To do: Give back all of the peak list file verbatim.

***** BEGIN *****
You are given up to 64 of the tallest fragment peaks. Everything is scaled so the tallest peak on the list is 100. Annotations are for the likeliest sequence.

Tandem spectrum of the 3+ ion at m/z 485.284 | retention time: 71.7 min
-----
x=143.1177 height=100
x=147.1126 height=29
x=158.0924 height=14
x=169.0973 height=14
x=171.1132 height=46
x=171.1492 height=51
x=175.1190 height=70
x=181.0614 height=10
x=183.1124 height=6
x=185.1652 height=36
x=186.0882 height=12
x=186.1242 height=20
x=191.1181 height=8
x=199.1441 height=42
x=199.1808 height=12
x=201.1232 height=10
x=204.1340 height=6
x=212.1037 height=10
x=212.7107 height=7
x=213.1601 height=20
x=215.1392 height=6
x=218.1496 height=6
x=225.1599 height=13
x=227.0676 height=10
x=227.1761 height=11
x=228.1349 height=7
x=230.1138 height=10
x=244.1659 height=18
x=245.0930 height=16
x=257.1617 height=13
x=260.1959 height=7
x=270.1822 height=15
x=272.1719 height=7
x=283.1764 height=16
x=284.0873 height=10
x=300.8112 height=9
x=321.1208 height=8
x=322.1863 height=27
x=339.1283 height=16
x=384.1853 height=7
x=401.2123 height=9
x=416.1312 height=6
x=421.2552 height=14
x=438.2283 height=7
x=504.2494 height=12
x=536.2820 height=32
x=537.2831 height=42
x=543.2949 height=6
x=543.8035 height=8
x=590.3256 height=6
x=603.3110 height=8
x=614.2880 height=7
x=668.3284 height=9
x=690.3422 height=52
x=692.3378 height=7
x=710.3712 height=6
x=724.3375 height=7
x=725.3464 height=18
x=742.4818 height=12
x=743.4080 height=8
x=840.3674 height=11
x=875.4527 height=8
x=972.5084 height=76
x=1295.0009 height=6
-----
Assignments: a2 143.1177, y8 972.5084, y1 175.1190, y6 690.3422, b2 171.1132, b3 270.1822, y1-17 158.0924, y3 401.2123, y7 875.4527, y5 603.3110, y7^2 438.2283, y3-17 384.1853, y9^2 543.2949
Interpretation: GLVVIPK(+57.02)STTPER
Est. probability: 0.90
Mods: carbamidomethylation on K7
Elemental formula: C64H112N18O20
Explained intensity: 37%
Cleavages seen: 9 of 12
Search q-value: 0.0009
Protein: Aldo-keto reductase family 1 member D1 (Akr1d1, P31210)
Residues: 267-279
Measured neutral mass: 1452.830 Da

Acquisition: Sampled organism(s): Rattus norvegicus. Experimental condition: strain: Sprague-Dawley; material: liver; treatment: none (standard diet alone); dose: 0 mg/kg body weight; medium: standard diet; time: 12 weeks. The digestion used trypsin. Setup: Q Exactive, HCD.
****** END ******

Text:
You are given up to 64 of the tallest fragment peaks. Everything is scaled so the tallest peak on the list is 100. Annotations are for the likeliest sequence.

Tandem spectrum of the 3+ ion at m/z 485.284 | retention time: 71.7 min
-----
x=143.1177 height=100
x=147.1126 height=29
x=158.0924 height=14
x=169.0973 height=14
x=171.1132 height=46
x=171.1492 height=51
x=175.1190 height=70
x=181.0614 height=10
x=183.1124 height=6
x=185.1652 height=36
x=186.0882 height=12
x=186.1242 height=20
x=191.1181 height=8
x=199.1441 height=42
x=199.1808 height=12
x=201.1232 height=10
x=204.1340 height=6
x=212.1037 height=10
x=212.7107 height=7
x=213.1601 height=20
x=215.1392 height=6
x=218.1496 height=6
x=225.1599 height=13
x=227.0676 height=10
x=227.1761 height=11
x=228.1349 height=7
x=230.1138 height=10
x=244.1659 height=18
x=245.0930 height=16
x=257.1617 height=13
x=260.1959 height=7
x=270.1822 height=15
x=272.1719 height=7
x=283.1764 height=16
x=284.0873 height=10
x=300.8112 height=9
x=321.1208 height=8
x=322.1863 height=27
x=339.1283 height=16
x=384.1853 height=7
x=401.2123 height=9
x=416.1312 height=6
x=421.2552 height=14
x=438.2283 height=7
x=504.2494 height=12
x=536.2820 height=32
x=537.2831 height=42
x=543.2949 height=6
x=543.8035 height=8
x=590.3256 height=6
x=603.3110 height=8
x=614.2880 height=7
x=668.3284 height=9
x=690.3422 height=52
x=692.3378 height=7
x=710.3712 height=6
x=724.3375 height=7
x=725.3464 height=18
x=742.4818 height=12
x=743.4080 height=8
x=840.3674 height=11
x=875.4527 height=8
x=972.5084 height=76
x=1295.0009 height=6
-----
Assignments: a2 143.1177, y8 972.5084, y1 175.1190, y6 690.3422, b2 171.1132, b3 270.1822, y1-17 158.0924, y3 401.2123, y7 875.4527, y5 603.3110, y7^2 438.2283, y3-17 384.1853, y9^2 543.2949
Interpretation: GLVVIPK(+57.02)STTPER
Est. probability: 0.90
Mods: carbamidomethylation on K7
Elemental formula: C64H112N18O20
Explained intensity: 37%
Cleavages seen: 9 of 12
Search q-value: 0.0009
Protein: Aldo-keto reductase family 1 member D1 (Akr1d1, P31210)
Residues: 267-279
Measured neutral mass: 1452.830 Da

Acquisition: Sampled organism(s): Rattus norvegicus. Experimental condition: strain: Sprague-Dawley; material: liver; treatment: none (standard diet alone); dose: 0 mg/kg body weight; medium: standard diet; time: 12 weeks. The digestion used trypsin. Setup: Q Exactive, HCD.